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OUR MISSION: TO REDUCE THE BURDEN OF CARDIOVASCULAR DISEASE
Dr. Nicolas Danchin,
Mr Roberto Ferrari,
Presenter report:Ferrari, Roberto (Italy)
Background: There is increasing evidence that elevated resting heart rate (HR) is associated with increased mortality in patients with stable coronary artery disease (CAD). In the EUropean trial on Reduction Of cardiac events with Perindopril in patients with stable coronary Artery disease (EUROPA), 12,218 patients with established CAD without evidence of heart failure receiving standard preventive therapy, were treated with perindopril 8 mg/day or placebo for a mean of 4.2 years.
Objective and methods: To explore the impact of baseline HR on outcomes in patients with stable CAD receiving optimal therapy by comparing two subgroups (baseline resting HR<75 and ≥75 bpm) using a Cox proportional hazards model with adjustment for cardiovascular risk factors and treatment, and allocation to perindopril or placebo.
Results: HR data were available for 12,205 patients. Resting HR ≥75 bpm (n=3134) was associated with 21% (P<0.05), 24% (P<0.05), and 51% (P=0.013) increases in relative risk for total mortality, cardiovascular mortality, and hospitalisation for heart failure over 4.2 years. The HR ≥75 bpm subgroup had greater relative risk for the composite end point of hospitalisation for heart failure and/or cardiovascular mortality (23%, P=0.025). The predictive value of resting HR remained strong after adjustment for baseline characteristics, treatments, and the other risk parameters analysed.
Conclusions: These results suggest that resting HR is a powerful predictor of mortality and hospitalisation for heart failure in patients with stable CAD. Therefore, HR should be used for risk stratification and management of patients with stable CAD.
Discussant report: Danchin, Nicolas webcast
In this EUROPA trial analysis, Prof. Ferrari showed that patients with a heart rate ≥75 bpm had worse clinical outcomes than those with a lower heart rate (HR). These results concur with some, but not all previous studies in patients with coronary artery disease. In particular, in the ACTION trial, a trial contemporary to EUROPA and in a very similar population with no known left ventricular dysfunction, HR was not recognized as an independent predictor of survival.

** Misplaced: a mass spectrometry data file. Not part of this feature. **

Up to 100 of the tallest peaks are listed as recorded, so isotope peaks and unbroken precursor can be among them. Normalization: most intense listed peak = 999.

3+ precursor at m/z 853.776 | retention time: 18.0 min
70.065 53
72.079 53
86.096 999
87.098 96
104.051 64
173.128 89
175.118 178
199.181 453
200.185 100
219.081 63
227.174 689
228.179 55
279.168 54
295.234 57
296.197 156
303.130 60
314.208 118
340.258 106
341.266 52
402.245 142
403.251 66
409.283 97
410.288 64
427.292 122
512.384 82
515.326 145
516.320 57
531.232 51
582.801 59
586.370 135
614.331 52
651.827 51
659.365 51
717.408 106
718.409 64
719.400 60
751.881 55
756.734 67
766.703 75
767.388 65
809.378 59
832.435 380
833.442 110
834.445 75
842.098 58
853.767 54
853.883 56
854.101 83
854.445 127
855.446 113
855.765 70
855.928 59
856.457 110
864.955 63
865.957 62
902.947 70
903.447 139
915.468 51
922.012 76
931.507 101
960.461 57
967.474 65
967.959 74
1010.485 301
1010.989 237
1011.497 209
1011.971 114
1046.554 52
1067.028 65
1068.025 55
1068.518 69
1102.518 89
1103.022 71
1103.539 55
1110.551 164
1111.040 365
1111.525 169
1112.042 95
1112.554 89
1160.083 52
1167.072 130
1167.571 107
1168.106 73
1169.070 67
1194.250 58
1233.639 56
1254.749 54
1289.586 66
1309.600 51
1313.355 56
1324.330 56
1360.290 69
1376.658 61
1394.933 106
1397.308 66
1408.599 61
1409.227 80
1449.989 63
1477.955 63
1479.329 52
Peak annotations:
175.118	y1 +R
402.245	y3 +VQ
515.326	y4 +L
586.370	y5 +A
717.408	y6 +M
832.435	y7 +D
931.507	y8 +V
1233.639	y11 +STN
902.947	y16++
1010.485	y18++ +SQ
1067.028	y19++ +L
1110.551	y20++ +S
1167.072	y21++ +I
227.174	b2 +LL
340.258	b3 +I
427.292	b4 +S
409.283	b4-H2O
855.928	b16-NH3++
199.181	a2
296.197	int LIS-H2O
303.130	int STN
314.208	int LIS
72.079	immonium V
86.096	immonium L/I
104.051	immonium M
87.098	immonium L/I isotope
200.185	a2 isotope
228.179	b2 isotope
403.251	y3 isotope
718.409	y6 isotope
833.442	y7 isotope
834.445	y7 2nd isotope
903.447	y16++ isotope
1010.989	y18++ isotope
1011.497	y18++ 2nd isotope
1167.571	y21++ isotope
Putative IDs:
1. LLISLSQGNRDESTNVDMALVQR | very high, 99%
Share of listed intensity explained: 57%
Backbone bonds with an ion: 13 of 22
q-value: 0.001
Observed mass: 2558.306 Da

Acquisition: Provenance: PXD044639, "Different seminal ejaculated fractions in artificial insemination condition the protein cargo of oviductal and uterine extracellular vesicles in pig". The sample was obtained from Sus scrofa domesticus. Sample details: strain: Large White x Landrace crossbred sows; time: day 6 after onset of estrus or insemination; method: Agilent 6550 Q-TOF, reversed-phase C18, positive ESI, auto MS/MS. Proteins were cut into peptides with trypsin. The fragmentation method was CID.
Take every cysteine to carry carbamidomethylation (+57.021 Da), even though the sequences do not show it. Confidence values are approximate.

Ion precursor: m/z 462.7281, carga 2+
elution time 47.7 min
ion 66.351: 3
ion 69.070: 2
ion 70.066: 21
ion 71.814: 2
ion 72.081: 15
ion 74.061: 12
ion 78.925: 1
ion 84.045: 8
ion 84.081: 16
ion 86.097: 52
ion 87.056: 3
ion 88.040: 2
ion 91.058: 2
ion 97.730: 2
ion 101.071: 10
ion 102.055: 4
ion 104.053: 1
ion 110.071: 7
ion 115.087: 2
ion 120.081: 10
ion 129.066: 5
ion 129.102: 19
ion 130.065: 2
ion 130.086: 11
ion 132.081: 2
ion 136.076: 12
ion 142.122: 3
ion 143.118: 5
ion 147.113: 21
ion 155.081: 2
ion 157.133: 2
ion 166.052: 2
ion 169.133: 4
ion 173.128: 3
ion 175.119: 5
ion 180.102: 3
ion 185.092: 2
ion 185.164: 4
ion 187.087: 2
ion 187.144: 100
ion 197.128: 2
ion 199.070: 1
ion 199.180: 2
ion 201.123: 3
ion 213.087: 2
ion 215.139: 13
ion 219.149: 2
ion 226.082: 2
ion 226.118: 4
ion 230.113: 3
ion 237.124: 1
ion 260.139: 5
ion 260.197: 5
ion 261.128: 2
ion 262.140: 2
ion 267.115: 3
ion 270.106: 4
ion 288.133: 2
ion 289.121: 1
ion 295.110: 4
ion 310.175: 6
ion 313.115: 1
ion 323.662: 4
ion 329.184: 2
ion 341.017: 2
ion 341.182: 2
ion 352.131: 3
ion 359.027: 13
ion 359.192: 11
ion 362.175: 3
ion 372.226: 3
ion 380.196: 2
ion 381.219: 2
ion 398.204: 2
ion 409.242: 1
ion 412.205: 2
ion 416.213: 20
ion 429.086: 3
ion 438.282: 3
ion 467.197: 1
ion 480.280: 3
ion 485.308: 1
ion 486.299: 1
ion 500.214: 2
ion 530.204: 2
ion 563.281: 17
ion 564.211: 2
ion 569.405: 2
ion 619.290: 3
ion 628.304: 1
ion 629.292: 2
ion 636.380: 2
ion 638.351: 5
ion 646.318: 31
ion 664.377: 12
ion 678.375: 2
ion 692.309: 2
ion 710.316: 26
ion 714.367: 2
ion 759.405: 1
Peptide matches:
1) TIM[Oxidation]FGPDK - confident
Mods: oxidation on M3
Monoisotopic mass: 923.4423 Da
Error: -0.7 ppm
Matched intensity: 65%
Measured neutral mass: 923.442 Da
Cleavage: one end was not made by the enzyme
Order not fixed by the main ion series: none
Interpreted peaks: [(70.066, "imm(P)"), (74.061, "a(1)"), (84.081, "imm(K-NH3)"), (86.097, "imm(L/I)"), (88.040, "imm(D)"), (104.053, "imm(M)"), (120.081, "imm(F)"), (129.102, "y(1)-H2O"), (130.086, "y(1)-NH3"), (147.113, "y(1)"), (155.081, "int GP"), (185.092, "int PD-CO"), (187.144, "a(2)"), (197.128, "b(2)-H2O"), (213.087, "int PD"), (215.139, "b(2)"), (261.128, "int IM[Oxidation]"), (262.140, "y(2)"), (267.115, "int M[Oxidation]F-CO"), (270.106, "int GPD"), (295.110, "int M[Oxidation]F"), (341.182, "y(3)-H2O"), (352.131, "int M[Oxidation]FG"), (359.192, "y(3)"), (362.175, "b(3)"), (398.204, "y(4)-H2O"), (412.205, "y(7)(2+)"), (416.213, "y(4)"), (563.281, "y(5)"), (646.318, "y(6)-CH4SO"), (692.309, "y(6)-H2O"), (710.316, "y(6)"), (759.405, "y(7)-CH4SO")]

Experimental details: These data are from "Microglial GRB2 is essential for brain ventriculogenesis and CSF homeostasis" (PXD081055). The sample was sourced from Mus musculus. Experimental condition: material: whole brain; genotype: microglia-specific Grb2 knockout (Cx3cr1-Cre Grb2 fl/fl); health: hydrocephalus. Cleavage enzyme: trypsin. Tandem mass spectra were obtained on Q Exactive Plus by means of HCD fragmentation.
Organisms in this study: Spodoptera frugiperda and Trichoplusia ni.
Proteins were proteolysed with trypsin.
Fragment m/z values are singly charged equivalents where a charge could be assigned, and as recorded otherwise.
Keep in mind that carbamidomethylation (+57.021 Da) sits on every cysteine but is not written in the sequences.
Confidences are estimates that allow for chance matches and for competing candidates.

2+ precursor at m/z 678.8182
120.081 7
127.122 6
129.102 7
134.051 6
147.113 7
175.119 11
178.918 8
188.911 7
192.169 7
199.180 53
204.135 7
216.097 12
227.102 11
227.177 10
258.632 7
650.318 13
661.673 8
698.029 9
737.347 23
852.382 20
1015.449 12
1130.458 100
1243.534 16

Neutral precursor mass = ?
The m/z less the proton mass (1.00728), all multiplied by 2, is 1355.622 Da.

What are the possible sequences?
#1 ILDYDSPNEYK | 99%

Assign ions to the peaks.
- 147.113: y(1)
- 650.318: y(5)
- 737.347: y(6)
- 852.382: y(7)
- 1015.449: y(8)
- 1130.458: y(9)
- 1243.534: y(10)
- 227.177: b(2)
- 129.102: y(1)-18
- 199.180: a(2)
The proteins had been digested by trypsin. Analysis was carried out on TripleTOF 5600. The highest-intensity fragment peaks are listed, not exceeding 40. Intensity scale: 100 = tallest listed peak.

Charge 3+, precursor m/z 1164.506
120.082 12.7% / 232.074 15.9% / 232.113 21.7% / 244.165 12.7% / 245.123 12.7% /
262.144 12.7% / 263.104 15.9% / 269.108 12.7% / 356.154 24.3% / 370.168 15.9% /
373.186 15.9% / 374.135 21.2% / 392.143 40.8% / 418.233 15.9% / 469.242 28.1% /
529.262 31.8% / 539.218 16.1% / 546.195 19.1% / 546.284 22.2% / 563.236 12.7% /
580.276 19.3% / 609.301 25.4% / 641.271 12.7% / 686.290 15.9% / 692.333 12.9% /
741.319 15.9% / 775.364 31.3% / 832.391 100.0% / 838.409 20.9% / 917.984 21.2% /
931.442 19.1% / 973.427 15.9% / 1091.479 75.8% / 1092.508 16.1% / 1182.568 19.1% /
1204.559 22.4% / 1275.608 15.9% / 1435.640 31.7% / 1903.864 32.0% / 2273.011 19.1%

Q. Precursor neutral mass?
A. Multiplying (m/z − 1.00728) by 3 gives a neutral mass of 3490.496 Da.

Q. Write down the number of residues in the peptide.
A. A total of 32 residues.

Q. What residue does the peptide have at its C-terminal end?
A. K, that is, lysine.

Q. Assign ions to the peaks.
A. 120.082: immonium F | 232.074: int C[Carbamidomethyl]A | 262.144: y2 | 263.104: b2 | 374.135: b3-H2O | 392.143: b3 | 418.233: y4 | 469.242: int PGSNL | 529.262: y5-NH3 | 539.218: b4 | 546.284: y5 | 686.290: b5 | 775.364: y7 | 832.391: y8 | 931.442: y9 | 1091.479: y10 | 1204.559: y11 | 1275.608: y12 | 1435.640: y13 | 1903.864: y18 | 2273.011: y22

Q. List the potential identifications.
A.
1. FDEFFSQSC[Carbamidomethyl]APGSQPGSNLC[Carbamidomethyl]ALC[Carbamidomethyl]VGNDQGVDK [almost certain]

The mechanisms by which a lower HR could improve outcomes are not fully elucidated. In a small angiographic study, increased HR was an independent correlate of plaque rupture (Heidland and Strauer, Circulation 2001). This mechanism, however, is not a likely explanation for the EUROPA findings since only fatal myocardial infarctions were increased in patients with a higher HR, while there was no impact on non-fatal infarctions. Another possibility is that increased HR could promote LV failure, or could reflect subclinical LV dysfunction. In keeping with this hypothesis, there were more heart failure hospitalizations in patients with increased HR. To determine whether HR could be a marker of outcomes independently of LV function, adjustment on LVEF would have been needed, but this information was not available in the present study. Finally, other mechanisms, such as a catecholergic imbalance, might also be involved.
Overall, these results indicate that increased HR is a marker of future cardiovascular events: clinicians should therefore pay attention to this simple clinical sign. Whether increased HR is only a marker of risk, or an independent risk factor will need further studies that can be envisaged now that medications acting as pure HR lowering agents are available.
Heidland UE, Strauer BE. Left ventricular muscle mass and elevated heart rate are associated with coronary plaque disruption.Circulation 2001;104(13):1477-82.
Clinical Trial Update II
This congress report accompanies a presentation given at the ESC Congress 2008. Written by the author himself/herself, this report does not necessarily reflect the opinion of the European Society of Cardiology.